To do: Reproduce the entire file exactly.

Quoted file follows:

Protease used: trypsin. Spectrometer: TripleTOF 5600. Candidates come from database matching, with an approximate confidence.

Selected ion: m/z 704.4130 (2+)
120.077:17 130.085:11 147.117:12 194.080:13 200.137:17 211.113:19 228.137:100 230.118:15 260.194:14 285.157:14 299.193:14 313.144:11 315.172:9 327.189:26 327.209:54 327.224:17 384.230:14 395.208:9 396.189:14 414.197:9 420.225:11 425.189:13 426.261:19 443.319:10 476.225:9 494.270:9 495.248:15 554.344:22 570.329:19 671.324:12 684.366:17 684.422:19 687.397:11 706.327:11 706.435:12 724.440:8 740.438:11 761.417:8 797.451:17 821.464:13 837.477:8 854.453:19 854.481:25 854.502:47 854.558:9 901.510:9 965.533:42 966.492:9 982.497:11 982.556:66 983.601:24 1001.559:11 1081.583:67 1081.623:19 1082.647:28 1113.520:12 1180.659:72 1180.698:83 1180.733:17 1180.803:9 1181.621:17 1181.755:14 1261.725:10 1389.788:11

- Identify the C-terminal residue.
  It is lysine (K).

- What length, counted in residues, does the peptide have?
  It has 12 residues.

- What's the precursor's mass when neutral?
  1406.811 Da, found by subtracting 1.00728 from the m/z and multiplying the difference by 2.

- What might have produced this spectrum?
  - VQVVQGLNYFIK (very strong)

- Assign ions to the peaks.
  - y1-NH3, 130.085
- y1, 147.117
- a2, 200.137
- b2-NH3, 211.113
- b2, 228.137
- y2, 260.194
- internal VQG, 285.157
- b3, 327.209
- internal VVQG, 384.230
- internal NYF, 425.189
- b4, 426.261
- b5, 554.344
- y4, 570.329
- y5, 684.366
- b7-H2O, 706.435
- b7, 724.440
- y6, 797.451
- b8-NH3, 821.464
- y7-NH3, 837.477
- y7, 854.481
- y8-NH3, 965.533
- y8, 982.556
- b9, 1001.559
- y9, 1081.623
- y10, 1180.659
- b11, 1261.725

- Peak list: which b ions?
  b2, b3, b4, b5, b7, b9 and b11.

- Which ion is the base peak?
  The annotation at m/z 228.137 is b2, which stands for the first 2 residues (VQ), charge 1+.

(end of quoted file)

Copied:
Protease used: trypsin. Spectrometer: TripleTOF 5600. Candidates come from database matching, with an approximate confidence.

Selected ion: m/z 704.4130 (2+)
120.077:17 130.085:11 147.117:12 194.080:13 200.137:17 211.113:19 228.137:100 230.118:15 260.194:14 285.157:14 299.193:14 313.144:11 315.172:9 327.189:26 327.209:54 327.224:17 384.230:14 395.208:9 396.189:14 414.197:9 420.225:11 425.189:13 426.261:19 443.319:10 476.225:9 494.270:9 495.248:15 554.344:22 570.329:19 671.324:12 684.366:17 684.422:19 687.397:11 706.327:11 706.435:12 724.440:8 740.438:11 761.417:8 797.451:17 821.464:13 837.477:8 854.453:19 854.481:25 854.502:47 854.558:9 901.510:9 965.533:42 966.492:9 982.497:11 982.556:66 983.601:24 1001.559:11 1081.583:67 1081.623:19 1082.647:28 1113.520:12 1180.659:72 1180.698:83 1180.733:17 1180.803:9 1181.621:17 1181.755:14 1261.725:10 1389.788:11

- Identify the C-terminal residue.
  It is lysine (K).

- What length, counted in residues, does the peptide have?
  It has 12 residues.

- What's the precursor's mass when neutral?
  1406.811 Da, found by subtracting 1.00728 from the m/z and multiplying the difference by 2.

- What might have produced this spectrum?
  - VQVVQGLNYFIK (very strong)

- Assign ions to the peaks.
  - y1-NH3, 130.085
- y1, 147.117
- a2, 200.137
- b2-NH3, 211.113
- b2, 228.137
- y2, 260.194
- internal VQG, 285.157
- b3, 327.209
- internal VVQG, 384.230
- internal NYF, 425.189
- b4, 426.261
- b5, 554.344
- y4, 570.329
- y5, 684.366
- b7-H2O, 706.435
- b7, 724.440
- y6, 797.451
- b8-NH3, 821.464
- y7-NH3, 837.477
- y7, 854.481
- y8-NH3, 965.533
- y8, 982.556
- b9, 1001.559
- y9, 1081.623
- y10, 1180.659
- b11, 1261.725

- Peak list: which b ions?
  b2, b3, b4, b5, b7, b9 and b11.

- Which ion is the base peak?
  The annotation at m/z 228.137 is b2, which stands for the first 2 residues (VQ), charge 1+.